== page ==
PID Control - A Brief Introduction

PID Control - A Brief Introduction
Submitted by Brian Douglas on 12/25/2020
Explanation 9 resources
Last Edited: 10/27/2023

This journey covers the very basics of PID control.  The goal is to give you an intuitive understanding of the controller, how to implement it in code, and how to tune it.  Plus, if you're up for the challenge, at the end of the journey you can test one out on hardware.  It is broken up into several sections:

  1. Introduce the basic concepts - an overview of the PID control with minimal mathematics
  2. Write your own controller - give it a shot!
  3. Tuning introduction - different ways to approach tuning (model-based and heuristics)
  4. Additional topics - Cascade control and discrete PID
  5. Try it yourself - build a PID controller on hardware and test it out

Introduce the basic concepts - I think it's helpful to get a good intuitive sense of what a PID controller is trying to accomplish before we jump into any of the mathematics. In this video, the thing you should take away is understanding why the three terms of a PID controller are suitable for so many types of control problems.  Once you can think of P as 'responding to current error', I as 'responding to the past error', and I as 'responding to future error', I think it'll be easier to set up, tune, and test your controller.

Write your own controller - These articles by Brett Beauregard are a must read! This will get you beyond thinking of PID control as just a simple 3-term function and get you thinking about the practical implementation of the controller.  This is important to understand for when we are writing our own controller from scratch later in this journey.

Tuning introduction - This video doesn't go into any particular tuning method for PID, but it does provide an overview of different approaches you can take. I think it'll help make sense of all of the different PID tuning resources you'll come across later.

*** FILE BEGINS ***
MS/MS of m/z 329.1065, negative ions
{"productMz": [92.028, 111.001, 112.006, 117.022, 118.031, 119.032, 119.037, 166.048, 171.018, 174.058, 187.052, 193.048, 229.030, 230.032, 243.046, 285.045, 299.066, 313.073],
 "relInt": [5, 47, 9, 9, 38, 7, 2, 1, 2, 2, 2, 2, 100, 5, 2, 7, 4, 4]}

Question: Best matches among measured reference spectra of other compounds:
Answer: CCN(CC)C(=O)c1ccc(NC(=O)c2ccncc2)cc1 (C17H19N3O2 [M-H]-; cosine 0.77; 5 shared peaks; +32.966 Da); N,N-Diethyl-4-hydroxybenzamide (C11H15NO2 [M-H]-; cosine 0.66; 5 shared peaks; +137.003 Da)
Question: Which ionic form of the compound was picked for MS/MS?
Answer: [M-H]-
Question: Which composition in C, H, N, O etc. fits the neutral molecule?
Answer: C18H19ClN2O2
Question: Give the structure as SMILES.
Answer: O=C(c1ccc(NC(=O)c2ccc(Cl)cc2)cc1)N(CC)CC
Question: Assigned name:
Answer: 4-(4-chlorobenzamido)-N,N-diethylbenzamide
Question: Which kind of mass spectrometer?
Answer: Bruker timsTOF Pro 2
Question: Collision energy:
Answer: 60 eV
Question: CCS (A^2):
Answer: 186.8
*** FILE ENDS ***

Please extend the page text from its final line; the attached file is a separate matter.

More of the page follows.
Tuning introduction - This video is focused on building a mathematical model of your system.  I'm putting it in the 'tuning introduction' section because going forward we're going to lean heavily on model-based techniques for PID controller design and you need a good model of your system in order to use them!

Tuning introduction - Now that we understand what goes into building a model of your system, this video covers some of the ways to use that model to tune a PID controller.

Additional topics - Most PID controllers are implemented on a digital computer, which means we're not dealing with a continuous system but a discrete system. This video introduces discrete PID control (and as a bonus it also talks about cascaded control loops, win-win!)

Additional topics - If watching videos on PID control is not for you, this resource covers some of the above information with easy-to-understand text.  

Try it yourself - I think the best way to learn PID control is to try it out yourself! The Temperature Control Lab is a nice kit that contains an Arduino, a couple of temp sensors, and a couple of heaters.  This lab is easy to use and there are tons of great resources for it on John Hedengren's website.  The next resource in this journey follows along with one of his PID controller design examples.

Try it yourself - Once you have the Temperature Control Lab, check out this PID controller example.  And while you're on the site, definitely check out all of the other resources that use the TCL.